Neither they nor their sons have found much solace over the past year. Eric's four brothers were not able to discuss their brother for this article. Visits from Corinne's sister and other family members have brought some comfort, she said, and two scholarship funds honoring Eric provide one way to wrest some good from the tragedy.
The Evanses set up one of the funds through the Community Foundation of Southeastern Connecticut and another through the Diocese of Norwich. The money will help to send students to Eric's two alma maters, St. Bernard High School in Uncasville, where he starred in football and wrestling, and Syracuse University, where he studied economics.
"If you've got a son or daughter and they're getting ready to go away, you may not see them again," said Charles. "If you've got anything to say to them, you'd better say it."
*For Keith Carlson, a Danbury resident, losing his best friend has left a void that he thinks will never be fully filled. The two became friends in 1994, when both were interns at the New Haven office that houses the Connecticut Conference of Municipalities and CIRMA, which provides municipal insurance. With two other young men, they shared a condominium in Danbury. Later, when both Keith and Eric had changed their jobs and moved to Boston and New Jersey, respectively, they continued to get together every other weekend. When Keith decided to marry two years ago, he asked Eric to be in his wedding party.
"We'd play touch football, golf, video games, drink beer, have cookouts -- just about any stupid guy-activity you could think of," Keith said. "It's just been a strange year. You're trying to put everything back together, but there's still something missing. There's a hole. I wear an American flag pin over my heart every day. I was so tight with Eric, I think about him every day.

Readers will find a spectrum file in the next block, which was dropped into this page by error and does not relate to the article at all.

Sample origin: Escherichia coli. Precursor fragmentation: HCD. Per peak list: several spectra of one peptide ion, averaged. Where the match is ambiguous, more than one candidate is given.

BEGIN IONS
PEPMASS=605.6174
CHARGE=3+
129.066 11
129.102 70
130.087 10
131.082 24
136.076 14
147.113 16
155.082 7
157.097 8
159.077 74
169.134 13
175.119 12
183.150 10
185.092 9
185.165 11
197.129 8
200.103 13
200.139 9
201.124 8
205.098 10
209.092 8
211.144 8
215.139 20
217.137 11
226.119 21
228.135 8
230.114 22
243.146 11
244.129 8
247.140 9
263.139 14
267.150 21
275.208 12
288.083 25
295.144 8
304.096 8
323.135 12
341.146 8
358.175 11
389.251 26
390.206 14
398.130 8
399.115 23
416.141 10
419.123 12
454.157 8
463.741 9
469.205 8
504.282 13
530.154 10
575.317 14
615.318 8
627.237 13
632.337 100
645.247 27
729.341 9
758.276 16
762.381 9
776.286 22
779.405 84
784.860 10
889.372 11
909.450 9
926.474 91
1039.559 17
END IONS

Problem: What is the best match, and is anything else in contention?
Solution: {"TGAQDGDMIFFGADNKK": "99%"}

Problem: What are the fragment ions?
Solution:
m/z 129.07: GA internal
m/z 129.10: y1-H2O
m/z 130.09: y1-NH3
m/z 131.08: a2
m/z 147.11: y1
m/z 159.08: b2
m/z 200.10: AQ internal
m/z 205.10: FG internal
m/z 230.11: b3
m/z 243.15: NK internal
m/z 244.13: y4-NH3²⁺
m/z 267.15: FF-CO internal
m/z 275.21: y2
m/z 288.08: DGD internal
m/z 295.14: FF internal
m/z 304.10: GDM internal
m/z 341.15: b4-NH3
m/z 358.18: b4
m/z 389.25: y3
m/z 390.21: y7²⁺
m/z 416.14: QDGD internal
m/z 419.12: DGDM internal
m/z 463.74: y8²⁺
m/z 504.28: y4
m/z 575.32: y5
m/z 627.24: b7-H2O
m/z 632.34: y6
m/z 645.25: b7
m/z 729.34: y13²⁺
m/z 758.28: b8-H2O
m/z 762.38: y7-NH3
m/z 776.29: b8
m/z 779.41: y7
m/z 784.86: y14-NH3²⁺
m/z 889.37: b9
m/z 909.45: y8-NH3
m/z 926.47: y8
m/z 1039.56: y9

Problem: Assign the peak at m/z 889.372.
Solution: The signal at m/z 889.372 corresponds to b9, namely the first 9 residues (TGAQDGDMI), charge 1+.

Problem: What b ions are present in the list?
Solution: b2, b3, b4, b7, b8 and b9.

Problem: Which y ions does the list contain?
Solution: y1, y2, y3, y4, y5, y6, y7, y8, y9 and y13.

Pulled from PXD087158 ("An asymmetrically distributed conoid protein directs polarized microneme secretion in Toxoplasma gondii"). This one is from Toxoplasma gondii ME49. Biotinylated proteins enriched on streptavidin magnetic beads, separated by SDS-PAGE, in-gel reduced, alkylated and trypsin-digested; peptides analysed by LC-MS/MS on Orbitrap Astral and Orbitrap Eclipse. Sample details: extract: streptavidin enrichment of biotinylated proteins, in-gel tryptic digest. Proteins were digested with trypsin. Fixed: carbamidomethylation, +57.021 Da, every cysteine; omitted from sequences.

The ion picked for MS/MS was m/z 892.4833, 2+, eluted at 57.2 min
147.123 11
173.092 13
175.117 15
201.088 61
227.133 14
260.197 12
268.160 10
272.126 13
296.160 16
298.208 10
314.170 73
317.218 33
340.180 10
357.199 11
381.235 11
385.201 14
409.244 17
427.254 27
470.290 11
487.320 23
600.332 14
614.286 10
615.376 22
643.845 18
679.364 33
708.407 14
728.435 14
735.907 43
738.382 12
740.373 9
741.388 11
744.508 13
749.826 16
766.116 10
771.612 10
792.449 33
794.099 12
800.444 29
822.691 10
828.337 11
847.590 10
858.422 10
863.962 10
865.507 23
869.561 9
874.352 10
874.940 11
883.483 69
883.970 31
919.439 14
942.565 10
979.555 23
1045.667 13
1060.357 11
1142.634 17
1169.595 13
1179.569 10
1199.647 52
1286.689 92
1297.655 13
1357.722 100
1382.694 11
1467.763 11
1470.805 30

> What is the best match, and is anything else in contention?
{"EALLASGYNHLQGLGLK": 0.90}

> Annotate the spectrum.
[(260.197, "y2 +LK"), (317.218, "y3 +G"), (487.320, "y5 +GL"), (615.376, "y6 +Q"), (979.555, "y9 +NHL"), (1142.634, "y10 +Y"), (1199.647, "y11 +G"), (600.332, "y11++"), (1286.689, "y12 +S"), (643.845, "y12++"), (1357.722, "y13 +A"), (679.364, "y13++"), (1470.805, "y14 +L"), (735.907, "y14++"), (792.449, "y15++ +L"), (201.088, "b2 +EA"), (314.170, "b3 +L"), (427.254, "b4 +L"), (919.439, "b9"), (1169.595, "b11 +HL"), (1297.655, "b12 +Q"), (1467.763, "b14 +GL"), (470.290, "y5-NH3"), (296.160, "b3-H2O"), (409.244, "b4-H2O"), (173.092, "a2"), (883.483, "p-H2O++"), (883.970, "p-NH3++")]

"He was the best friend anyone could ask for."
Attempts to reach Karina, Eric's girlfriend, were unsuccessful. Since his death, she has been active in projects in Eric's honor. She and Keith and a couple of Eric's other friends organized a golf tournament in Stonington in July that raised $8,000 for a third scholarship fund in his memory. The fund will help a graduating St. Bernard senior attend college. About 60 people attended. Some of the funds raised that day will also be donated to an animal welfare organization, Keith said. Shortly before his death, Eric, who had a lifelong love of dogs, adopted Skip, a 70-pound mutt, and took it home to his apartment in Weehawken, N.J., where he grew tomatoes and basil in the back yard.
Keith expects the golf tournament and other fund-raisers will become annual events, bringing friends together to keep Eric's memory alive.
"The only revelation I've had over the past year is to take stock and appreciate the little things," Keith said. "Appreciate your friends and family. It's definitely made me appreciate my wife more."
In fact, Keith wouldn't have met his wife, Stephanie, if not for Eric. One night, she and some friends went to a bar in Danbury. They noticed Eric and decided to introduce themselves. Eric's good looks worked like a magnet for women, said Keith, who happened to be with his friend that night. Matt Fritz, another CCM intern, was also in their group. As the night wore on, Keith and his future wife began talking. Matt and one of Stephanie's friends became acquainted that night, too, and they also married.
Keith and Stephanie are now expecting their first child, a boy, due Oct. 5. His name will be Evan Eric Carlson.